A first-of-its-kind study by researchers at the University of Massachusetts Medical School and the University of Bath has found that cannabis helps control and prevent intestinal inflammation in mice. The findings could help explain why some individuals suffering from conditions such as Crohn’s disease and ulcerative colitis have reported relief when treating the intestinal inflammation symptoms with cannabis.
“There’s been a lot of anecdotal evidence about the benefits of medical marijuana, but there hasn’t been a lot of science to back it up,” Beth A. McCormick, PhD, vice chair and professor of microbiology & physiological systems at UMass Medical School, said. “For the first time, we understand the molecules involved in the process and how endocannabinoids and cannabinoids control inflammation. This gives clinical researchers a new drug target to explore to treat patients that suffer from inflammatory bowel diseases, and perhaps other diseases, as well.”
Previous research has found that gut inflammation is controlled by “an aggressive immune response” that destroys harmful pathogens. However, when those immune cells attack discriminately they can damage the intestinal lining.
According to the new research published in the Journal of Clinical Investigation, a second pathway to controlling gut inflammation requires “special molecules transported across the epithelial cells lining the gut by the same process already known to remove toxins from these cells into the intestine cavity.”
This process – described for the first time in this paper – requires endocannabinoids. Without the endocannabinoids, the inflammation caused by this process isn’t balanced while the body’s immune cells attack the gut lining. The study suggests that cannabis users suffering from intestinal diseases like Crohn’s and ulcerative colitis find relief because consuming cannabis introduces cannabinoids into the body which help relieve that inflammation.
“We need to be clear that while this is a plausible explanation for why marijuana users have reported cannabis relieves symptoms of IBD, we have thus far only evaluated this in mice and have not proven this experimentally in humans,” said professor Randy Mrsny, from the University of Bath Department of Pharmacy and Pharmacology. “We hope, however, that these findings will help us develop new ways to treat bowel diseases in humans”.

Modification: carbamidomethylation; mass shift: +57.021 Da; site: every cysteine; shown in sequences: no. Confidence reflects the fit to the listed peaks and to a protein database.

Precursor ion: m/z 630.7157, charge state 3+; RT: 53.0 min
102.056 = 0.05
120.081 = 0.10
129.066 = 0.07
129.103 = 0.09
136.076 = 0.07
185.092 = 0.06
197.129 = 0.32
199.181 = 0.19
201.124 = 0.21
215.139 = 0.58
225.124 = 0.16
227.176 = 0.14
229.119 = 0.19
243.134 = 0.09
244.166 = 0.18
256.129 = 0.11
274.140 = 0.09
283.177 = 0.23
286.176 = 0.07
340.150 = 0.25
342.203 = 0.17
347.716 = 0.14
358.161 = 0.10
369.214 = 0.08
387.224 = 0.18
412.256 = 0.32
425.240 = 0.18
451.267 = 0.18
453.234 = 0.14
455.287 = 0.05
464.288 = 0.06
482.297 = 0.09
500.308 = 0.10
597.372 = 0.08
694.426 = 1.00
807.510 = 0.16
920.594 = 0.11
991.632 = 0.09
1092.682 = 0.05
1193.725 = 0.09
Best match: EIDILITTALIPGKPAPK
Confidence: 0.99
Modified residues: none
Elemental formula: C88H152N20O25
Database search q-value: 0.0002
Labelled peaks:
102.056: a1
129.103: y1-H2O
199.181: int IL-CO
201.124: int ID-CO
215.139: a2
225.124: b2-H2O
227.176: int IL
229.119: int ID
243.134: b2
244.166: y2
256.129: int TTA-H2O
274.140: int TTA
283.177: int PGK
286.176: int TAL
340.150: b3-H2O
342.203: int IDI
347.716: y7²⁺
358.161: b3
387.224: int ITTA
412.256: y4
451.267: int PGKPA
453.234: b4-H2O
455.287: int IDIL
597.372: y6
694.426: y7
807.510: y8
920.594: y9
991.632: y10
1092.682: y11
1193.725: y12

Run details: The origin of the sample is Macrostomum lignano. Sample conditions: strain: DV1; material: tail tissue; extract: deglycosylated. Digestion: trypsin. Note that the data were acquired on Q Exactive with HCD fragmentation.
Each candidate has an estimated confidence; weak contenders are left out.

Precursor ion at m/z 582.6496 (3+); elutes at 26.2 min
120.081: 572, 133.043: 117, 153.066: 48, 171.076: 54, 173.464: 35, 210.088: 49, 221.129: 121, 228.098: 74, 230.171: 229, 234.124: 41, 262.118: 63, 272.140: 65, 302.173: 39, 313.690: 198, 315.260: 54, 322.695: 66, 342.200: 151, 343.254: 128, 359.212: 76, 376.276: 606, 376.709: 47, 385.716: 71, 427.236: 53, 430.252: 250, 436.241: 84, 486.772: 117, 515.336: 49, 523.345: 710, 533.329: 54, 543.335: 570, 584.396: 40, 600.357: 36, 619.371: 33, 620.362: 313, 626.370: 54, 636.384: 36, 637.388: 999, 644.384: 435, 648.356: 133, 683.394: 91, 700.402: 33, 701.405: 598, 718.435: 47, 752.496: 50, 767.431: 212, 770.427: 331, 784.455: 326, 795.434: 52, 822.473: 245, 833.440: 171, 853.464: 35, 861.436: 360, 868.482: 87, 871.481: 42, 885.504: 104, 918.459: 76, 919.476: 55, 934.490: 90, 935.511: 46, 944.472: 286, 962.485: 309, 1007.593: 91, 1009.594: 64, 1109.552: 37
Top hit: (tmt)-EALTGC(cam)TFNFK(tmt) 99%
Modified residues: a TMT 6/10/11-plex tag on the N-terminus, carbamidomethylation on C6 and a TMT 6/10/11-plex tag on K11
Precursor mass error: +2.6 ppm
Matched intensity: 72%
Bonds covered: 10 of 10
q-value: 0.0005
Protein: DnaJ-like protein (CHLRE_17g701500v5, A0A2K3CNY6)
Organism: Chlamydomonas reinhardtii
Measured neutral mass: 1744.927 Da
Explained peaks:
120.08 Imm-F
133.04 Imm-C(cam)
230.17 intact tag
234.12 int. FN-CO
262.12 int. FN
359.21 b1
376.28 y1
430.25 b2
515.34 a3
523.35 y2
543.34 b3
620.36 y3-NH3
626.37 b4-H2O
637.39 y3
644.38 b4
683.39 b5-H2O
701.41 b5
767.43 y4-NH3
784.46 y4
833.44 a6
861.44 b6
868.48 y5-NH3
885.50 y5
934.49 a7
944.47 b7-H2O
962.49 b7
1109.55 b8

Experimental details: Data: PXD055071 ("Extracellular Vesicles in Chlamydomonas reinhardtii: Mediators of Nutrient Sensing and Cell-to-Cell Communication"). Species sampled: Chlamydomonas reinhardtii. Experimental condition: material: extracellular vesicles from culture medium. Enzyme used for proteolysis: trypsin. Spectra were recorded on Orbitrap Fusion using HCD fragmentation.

According to CrohnsandColitis.com, about 700,000 people in the United States are affected by Crohn’s disease.
Medical Cannabis and Crohn’s Disease – Treatment
There are 24 states with medical cannabis regimes – namely: Arizona, Arkansas, Connecticut, Florida, Georgia, Hawaii, Illinois, Louisiana, Maine, Massachusetts, Michigan, Minnesota, Montana, New Hampshire, New Jersey, New Mexico, New York, North Dakota, Ohio, Pennsylvania, Rhode Island, Vermont, Washington, and West Virginia – that allow patients with Crohn’s disease and inflammatory bowel diseases to access the medical cannabis treatment program.
Seven other state programs – Alaska, California, Colorado, Delaware, Nevada, Oregon, and Washington, D.C. – permit patients suffering from severe pain, a symptom of Crohn’s and inflammatory bowel disease, to become registered medical cannabis patients.
This is at least the third study to outline the efficacy of endocannabinoids in relieving the symptoms of. A 2004 study by German researchers at the Max Planck Institute of Psychiatry, also published in JCI, found that “the endogenous cannabinoid system is physiologically involved in the protection against excessive inflammation in the colon, both by dampening smooth muscular irritation caused by inflammation and by controlling cellular pathways leading to inflammatory responses.”
Crohn’s Disease Treatment and Cannabis – Research
A 2011 study by Tel Aviv University researchers – the first paper published specifically focused on Crohn’s disease and cannabis – concluded that cannabis “may have a positive effect on disease activity, as reflected by reduction in disease activity index and in the need for other drugs and surgery.”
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